FSA finally agrees to recommend folic acid fortification

By Jess Halliday

- Last updated on GMT

Related tags Folic acid

The board of the UK's Food Standards Agency yesterday agreed
unanimously to recommend mandatory fortification of some foods with
folic acid, but whether it is bread or flour is still up for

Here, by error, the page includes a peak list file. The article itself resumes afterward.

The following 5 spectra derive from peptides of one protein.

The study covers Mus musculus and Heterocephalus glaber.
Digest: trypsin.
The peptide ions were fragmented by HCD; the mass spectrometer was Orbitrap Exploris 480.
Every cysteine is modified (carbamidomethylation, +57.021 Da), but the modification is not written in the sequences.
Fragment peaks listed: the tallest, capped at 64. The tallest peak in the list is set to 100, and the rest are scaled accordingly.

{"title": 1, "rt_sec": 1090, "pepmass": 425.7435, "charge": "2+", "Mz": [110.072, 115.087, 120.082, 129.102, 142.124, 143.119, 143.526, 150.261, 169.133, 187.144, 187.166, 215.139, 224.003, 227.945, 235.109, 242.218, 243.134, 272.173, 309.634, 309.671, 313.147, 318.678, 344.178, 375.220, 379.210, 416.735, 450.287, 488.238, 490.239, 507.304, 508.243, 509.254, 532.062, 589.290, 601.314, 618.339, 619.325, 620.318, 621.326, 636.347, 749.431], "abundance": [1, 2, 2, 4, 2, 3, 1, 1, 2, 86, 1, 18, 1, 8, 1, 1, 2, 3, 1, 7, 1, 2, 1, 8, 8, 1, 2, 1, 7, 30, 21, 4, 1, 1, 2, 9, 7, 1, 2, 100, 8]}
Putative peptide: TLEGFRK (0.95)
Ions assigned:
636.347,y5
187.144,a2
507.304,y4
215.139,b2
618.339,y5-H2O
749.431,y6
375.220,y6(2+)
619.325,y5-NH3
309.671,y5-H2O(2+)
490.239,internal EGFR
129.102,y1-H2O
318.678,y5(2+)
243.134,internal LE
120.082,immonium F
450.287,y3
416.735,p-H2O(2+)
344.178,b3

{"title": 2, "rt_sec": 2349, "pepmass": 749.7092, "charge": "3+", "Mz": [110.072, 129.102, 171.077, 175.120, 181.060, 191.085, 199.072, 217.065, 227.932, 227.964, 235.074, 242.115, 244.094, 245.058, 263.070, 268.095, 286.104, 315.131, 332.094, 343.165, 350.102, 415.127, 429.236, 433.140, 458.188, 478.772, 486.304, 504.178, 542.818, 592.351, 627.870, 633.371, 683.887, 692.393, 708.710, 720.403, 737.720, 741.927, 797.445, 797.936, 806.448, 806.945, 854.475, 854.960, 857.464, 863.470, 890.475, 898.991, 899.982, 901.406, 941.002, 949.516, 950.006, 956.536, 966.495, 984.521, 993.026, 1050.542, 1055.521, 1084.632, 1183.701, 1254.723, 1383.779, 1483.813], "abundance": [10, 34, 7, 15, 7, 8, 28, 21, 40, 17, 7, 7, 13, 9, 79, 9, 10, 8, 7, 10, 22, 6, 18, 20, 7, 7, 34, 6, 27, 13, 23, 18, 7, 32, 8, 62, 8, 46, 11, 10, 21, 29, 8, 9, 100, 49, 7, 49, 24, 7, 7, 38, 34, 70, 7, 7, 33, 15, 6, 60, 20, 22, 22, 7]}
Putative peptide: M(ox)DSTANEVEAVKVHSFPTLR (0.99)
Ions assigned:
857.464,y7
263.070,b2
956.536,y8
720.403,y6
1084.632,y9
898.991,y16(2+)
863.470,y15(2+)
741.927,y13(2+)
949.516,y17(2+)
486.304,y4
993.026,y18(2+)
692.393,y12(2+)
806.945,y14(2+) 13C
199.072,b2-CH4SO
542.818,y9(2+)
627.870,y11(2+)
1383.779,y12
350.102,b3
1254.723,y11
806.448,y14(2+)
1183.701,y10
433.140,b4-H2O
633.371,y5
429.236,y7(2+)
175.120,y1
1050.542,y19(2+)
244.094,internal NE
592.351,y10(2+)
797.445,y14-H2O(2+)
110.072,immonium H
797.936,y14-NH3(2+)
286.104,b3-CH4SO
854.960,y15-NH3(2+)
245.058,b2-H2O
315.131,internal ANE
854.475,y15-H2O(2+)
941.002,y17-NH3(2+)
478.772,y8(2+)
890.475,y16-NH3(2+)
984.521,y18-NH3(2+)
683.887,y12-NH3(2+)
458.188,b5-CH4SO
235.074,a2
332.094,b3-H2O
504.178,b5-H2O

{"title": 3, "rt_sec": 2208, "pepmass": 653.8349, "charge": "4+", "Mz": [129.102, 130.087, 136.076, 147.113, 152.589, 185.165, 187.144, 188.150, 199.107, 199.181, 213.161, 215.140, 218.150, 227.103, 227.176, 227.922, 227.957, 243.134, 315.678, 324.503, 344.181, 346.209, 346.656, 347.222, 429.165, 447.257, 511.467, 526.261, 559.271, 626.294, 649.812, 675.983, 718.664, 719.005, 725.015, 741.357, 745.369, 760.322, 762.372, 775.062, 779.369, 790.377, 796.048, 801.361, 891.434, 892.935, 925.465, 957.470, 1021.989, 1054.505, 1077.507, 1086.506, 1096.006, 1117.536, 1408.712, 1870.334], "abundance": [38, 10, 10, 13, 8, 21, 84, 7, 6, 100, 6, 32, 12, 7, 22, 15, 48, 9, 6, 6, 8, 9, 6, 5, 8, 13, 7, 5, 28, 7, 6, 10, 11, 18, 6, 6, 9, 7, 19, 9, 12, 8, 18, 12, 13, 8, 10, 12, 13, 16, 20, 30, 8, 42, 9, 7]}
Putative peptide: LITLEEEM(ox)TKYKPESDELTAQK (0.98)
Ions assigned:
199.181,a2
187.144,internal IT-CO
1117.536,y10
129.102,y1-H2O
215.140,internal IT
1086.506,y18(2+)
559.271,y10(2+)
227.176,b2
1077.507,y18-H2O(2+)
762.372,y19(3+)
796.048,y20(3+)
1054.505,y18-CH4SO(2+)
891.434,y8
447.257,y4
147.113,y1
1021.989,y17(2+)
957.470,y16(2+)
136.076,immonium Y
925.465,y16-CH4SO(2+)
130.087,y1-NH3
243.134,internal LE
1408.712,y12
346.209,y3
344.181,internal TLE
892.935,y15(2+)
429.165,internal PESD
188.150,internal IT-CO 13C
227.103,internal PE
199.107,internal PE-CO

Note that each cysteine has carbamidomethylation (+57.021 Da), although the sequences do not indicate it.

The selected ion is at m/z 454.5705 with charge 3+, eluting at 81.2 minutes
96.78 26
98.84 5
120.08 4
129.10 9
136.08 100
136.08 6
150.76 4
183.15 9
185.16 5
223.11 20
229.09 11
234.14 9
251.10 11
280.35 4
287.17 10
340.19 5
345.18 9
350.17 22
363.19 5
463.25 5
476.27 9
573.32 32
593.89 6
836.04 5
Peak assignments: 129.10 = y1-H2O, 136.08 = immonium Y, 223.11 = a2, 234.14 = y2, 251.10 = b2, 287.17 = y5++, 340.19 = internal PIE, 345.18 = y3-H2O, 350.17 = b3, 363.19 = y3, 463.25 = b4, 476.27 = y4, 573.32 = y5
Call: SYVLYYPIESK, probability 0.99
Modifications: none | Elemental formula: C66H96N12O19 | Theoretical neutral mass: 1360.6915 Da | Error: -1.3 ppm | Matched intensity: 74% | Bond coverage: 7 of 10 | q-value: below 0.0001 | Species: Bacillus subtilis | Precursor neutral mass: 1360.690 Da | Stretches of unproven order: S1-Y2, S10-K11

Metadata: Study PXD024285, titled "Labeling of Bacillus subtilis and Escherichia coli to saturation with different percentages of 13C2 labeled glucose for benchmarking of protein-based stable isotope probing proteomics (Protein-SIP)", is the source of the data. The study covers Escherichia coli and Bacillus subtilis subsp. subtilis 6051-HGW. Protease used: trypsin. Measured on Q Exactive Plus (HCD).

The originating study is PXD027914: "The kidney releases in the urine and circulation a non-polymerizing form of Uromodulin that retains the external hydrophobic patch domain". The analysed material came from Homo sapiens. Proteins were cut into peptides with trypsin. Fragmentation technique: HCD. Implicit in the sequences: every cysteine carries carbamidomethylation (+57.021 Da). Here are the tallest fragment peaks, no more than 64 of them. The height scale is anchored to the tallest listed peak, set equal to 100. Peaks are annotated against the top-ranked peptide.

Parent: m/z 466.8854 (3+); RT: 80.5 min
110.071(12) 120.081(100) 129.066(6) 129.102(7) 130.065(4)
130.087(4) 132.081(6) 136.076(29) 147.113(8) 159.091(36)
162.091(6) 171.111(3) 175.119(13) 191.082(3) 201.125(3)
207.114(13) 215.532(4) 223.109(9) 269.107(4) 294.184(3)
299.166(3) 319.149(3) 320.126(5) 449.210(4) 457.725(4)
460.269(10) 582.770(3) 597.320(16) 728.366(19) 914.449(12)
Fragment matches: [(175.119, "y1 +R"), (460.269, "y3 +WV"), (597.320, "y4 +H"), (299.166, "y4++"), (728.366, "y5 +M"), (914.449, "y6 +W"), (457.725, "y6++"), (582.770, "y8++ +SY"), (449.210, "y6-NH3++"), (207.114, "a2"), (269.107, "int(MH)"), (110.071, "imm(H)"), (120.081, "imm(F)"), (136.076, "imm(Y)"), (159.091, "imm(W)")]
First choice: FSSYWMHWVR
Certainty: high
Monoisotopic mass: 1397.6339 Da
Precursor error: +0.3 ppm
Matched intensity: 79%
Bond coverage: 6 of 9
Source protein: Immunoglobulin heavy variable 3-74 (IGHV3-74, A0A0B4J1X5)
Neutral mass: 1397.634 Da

The decision, which was made at an open board meeting in London, comes as no great surprise since the FSA's Scientific Advisory Committee on Nutrition (SACN) gave a positive recommendation at the end of last year. The agency subsequently launched its final consultation, and received around 200 responses from stakeholders. Maternal consumption of folate, or its synthetic form folic acid, is strongly associated with a reduced risk of neural tube defects (NTDs) in the early states of pregnancy. It is the clearest sign yet that the UK will follow the route trodden by the US and Canada, where mandatory fortification was introduced in 1998. The measure appears to have been a success, with NTD-affected pregnancies reported to have fallen by 26 per cent. If health ministers take the FSA's advice, it will have a big impact on food manufacturers, who will need to consider how to go about complying with the requirement. A spokesperson for the Food Standards Agency told NutraIngredients.com that it is impossible to speculate at this stage whether any assistance will be given to manufacturers. "Details like that will be unanswered until the ministers make their decision,"​ she said. Moreover, the FSA will not actually give its advice to ministers formally until after next month's board meeting. In the meantime, discussions will take place over whether it should be bread or flour that is fortified, and appropriate labelling will be considered. Many food products such as breakfast cereals and spreads are already fortified with folic acid on a voluntary basis. The board agreed that controls on voluntary fortification should be included as part of the recommendation - as well as clear public advice on the taking of supplements so as to avoid over-consumption by some people. There have been concerns that mandatory folic acid fortification would mask vitamin B12 deficiency, particularly in the elderly. While the symptoms of B12 deficiency are alleviated by folic acid, its effects - including cognitive decline - are not. On the other hand, it is thought that around 13m people in the country do not eat enough folate. The board also sent a strong message to health departments that they need to do more work on educating the public about folic acid, and particularly at risk groups. Dame Deidre Hutton, the board's chair, said: "The FSA is committed to policy-making that benefits people's health. … The board recognises that this move, as part of a package of measures, will help prevent birth defects in pregnancy and have wider health benefits for the rest of the population. The board was also reassured by the significant science that the benefits outweigh potential risks." ​ At the moment, women who are planning to get pregnant are advised to take a 400 microgram supplement before conception and until the 12th week of pregnancy. It is thought that many women do not follow or are unaware of this advice however. Between 700 and 900 pregnancies in the UK are affected by NTDs each year, not including miscarriages.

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